If you are a small business where every person and every moment is critical to your business, any time taken to perform backup operations results in reduced productivity in core areas of the business. There is a strong demand for additional storage by both business and consumers: with a natural need to manage that growing capacity more effectively. This means that data and information management – in other words an organisations’ ability to utilise their data more effectively is critical to business operations. The rate organisations are creating and using data is expanding at an alarming rate so, IT organisations face pressure to accommodate the management of backups without significantly impacting staff productively or staffing levels.
Even though it’s understandable that surprising that small businesses don’t perform daily backup operation and are spending too much on backup systems, it’s hard to believe that companies aren’t aware of the value and ease of up to date backup technologies. If 50% of small businesses are spending upwards $4000 per year on backup operations it is easy to account for the loss of productivity and administration costs. If we accept (which we do) the importance of protecting our data effectively and quickly, then we need to find a simple but powerful backup systems that can automate the task of protecting business data.
What you need is the ability to restore your complete Windows desktop/laptops in minutes, data, systems, the whole lot. Take an image of your laptops or desktops and store in a central or local location. I keep all my laptop images in two places – centrally and on an encrypted portable device (just in case I do something silly when I’m on the road). The whole process can be automated through a simple police based interface … simple and hassle free. Cheap too!
When was the last time you backed up your laptop? Do you know? It’s probably pretty embarrassing when you stop and realise all those things you’ve created could just go walkabout at any time.
Statistically there is a laptop left in every single taxi every month in the major cities of the world … every month, that’s 4,350,000 + missing laptops this year worldwide. It makes you wonder where they’ll end up? Even more worrying you are 22 times more likely to lose your phone than laptop – which makes, err – you work it out – a lot of phones and PDAs going walkies too!.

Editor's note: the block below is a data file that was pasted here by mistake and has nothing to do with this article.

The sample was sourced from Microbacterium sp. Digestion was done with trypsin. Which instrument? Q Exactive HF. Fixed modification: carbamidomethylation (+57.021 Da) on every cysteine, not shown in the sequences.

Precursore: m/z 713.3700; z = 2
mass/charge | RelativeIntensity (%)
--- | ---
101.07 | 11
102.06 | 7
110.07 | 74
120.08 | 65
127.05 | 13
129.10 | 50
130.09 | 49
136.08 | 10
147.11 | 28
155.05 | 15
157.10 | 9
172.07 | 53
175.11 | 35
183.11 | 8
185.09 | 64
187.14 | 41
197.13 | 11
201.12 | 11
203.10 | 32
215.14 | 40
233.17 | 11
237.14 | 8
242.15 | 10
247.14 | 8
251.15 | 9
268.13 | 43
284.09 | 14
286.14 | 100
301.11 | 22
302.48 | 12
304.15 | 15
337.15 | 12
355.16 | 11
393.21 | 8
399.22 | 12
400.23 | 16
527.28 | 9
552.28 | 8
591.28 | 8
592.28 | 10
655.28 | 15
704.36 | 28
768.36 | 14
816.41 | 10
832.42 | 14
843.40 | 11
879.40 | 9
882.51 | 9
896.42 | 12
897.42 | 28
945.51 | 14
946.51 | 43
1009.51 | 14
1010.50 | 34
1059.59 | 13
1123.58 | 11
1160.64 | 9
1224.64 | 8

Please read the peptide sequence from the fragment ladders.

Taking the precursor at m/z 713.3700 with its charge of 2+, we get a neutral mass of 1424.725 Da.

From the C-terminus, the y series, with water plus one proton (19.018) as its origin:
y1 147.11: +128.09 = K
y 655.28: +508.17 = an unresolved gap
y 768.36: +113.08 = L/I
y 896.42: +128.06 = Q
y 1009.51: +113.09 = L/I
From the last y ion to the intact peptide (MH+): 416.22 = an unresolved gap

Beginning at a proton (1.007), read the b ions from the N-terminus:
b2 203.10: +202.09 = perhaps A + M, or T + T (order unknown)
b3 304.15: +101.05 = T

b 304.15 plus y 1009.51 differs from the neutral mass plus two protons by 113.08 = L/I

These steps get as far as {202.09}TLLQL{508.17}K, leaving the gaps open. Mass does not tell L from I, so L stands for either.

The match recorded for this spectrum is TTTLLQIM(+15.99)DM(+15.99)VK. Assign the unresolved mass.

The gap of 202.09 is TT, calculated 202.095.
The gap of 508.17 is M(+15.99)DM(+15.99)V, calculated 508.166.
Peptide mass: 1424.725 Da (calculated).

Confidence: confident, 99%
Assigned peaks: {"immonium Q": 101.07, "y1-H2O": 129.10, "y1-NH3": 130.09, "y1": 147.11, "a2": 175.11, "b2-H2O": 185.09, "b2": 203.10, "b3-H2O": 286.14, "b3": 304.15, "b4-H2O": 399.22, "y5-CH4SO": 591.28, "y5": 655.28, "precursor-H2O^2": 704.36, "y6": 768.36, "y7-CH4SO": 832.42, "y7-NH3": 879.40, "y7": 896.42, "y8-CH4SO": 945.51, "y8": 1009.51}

Although around 70% of the digital universe will be generated by individuals, not businesses … guess who’ll be looking after it? You guessed it; business and Public sector organisations have responsibility for the security, privacy, reliability, storage and compliance of all digital assets … including personal stuff.
And you’re telling me you haven’t backed up your laptop data for how long?
In the consumer world 1/3 of everyone has never bothered to back up anything and only 1 in 4 bother to do a backup regularly. Not only should we be protecting data from leaking (there’s a particularly good book on this “Data Leaks for Dummies” available at all good Amazon stores) out of our organisation and getting into the wrong hands, but we should be backing up our data to ensure we have a good chance of keeping our business running should a laptop get left on a train (as if … ?).
40% of us have lost data at some point … and that statistic is growing. Worldwide consumers and businesses are going to create more digital information this year than in the previous 5,000 years. By the way represents three million times the information in all the books ever written (and currently we are publishing around 3,000 books worldwide – daily). That could also be represented by a stack of books from outside my back door to the Sun and back – 6 times, that’s 93 million miles x 12 =1152 million miles for those who can’t be bothered to work it out, that’s an awful amount of stuff.